Friday, September 21, 2007

Pigeage et Remontage

When I last posted the vats were filled with sweet crushed grapes, but it is now 12 days since the harvest ended and the smell of fermenting wine pervades every corner of my house and winery.

The grapes were surprisingly slow to start fermenting this year, but now that the yeast are busy I too have lots of work to do. My main job is keeping the grape skins in contact with the wine. The carbon dioxide released by fermentation carries all solids (skins, pips, etc) up to the surface of the bubbling liquid. The colour of Pinot Noir is contained exclusively in the skins so these need to be submerged regularly to maximize pigment extraction. There are basically two methods for submerging the skins…
Pigeage, shown above, simply involves pushing the floating skins back down into the fermenting wine. Traditionally this is done by climbing into the vat, naked, and splashing around with one’s hands and feet. I prefer to remain fully clothed, outside the vat, and to submerge the skins with the stick pictured (un pigeou)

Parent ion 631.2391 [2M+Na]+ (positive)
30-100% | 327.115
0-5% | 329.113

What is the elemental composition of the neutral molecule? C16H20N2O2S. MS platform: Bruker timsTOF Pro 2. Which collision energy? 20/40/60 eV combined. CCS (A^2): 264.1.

The second method, remontage, is to draw the wine from the bottom of the vat and pump it to the top, above the skins. It the photo I am also allowing the wine to splash into a small tub to aerate the wine and give the yeast a breath of air.

Early days yet, but the colours are actually surprisingly deep considering the cool, damp summer we ‘enjoyed’.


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